I was wondering as to why there are two tidal bulges instead of just one on Earth, and then I saw this diagram:enter image description here

The oval shape that the Earth's water is transformed into in this image reminded me of how objects are visibly stretched when they get very close to a black hole.

So this made me think, is the moon 'sphaghettifying' the earth ever so slightly, like a black hole does, which manifests itself as tidal bulges on Earth?

  • 5
    $\begingroup$ Yes, the tide is a tiny spaghettification in which the ellipsoid - the surface of the ocean - is stretched to another ellipsoid with semi-axes different by one meter or so. This is no accident. While your way of describing the analogy sounds playful, the opposite way to describe the equivalence is normal. Physicists normally say that the process that tears object apart near the black hole singularity are tidal forces - something whose origin is basically identical to the tides from the Moon on Earth. $\endgroup$ May 30, 2016 at 12:41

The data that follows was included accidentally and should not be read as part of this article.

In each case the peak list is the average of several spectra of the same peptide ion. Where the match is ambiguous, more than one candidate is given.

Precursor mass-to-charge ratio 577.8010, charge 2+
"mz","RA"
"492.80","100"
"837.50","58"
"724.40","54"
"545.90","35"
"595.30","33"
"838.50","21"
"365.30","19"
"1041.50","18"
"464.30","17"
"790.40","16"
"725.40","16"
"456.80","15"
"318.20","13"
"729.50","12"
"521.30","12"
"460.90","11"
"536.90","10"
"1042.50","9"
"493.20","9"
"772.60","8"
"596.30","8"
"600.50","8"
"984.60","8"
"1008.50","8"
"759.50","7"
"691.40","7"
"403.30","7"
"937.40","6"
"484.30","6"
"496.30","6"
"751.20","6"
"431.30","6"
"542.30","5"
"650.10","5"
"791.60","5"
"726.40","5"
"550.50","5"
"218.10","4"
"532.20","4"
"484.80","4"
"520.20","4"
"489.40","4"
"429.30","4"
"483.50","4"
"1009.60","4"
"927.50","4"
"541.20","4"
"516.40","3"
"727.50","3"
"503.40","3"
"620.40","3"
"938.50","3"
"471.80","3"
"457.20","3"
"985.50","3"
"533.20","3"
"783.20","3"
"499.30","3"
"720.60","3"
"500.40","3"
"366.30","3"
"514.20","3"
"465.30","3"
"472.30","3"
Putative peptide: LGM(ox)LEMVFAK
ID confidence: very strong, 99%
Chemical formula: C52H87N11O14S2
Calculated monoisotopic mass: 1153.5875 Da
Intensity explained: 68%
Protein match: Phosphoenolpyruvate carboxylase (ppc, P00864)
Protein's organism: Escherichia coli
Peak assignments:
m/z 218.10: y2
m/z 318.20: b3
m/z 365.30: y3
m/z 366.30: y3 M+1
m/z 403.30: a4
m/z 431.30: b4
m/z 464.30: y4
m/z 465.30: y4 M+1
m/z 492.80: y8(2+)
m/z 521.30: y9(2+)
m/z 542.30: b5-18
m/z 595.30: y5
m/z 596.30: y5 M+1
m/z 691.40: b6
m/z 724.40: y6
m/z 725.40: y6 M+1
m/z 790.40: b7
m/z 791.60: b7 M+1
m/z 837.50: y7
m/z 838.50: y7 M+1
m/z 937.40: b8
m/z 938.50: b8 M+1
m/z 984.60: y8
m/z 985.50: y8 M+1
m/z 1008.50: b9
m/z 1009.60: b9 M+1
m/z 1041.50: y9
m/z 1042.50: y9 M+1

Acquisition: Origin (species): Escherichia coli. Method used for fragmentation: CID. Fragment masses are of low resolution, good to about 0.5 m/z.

• 6
    $\begingroup$ Indeed, it's probably more accurate to think of spaghettification as "very strong tides" than tides as "very weak spaghettification." $\endgroup$
    – user_35
    May 30, 2016 at 13:11

1 Answer 1


The answer to this problem is no, the moon is not spagging the earth or tides. Research approximately a quarter of a century ago showed that the moon did not have the power to "lift" a high tide. Instead the moons gravity was drawing water laterally from around the world so that it "bunches up" on the side closest to the moon. The other bulge on the other side of the world is there because the moon does not have the power to draw it around the "blocking" earth.

Spagging near black holes occurs when one side experiences greater forces therefore greater acceleration than the other side. You cannot expect me to believe that the moon pulls the earth in the middle towards it, leaving the water on the other side less affected because it is farther.

  • 2
    $\begingroup$ Could you provide references to the 'research' you mention in the 2nd sentence? $\endgroup$
    – Kyle Kanos
    Mar 5, 2018 at 10:56

Your Answer

By clicking “Post Your Answer”, you agree to our terms of service and acknowledge you have read our privacy policy.

Not the answer you're looking for? Browse other questions tagged or ask your own question.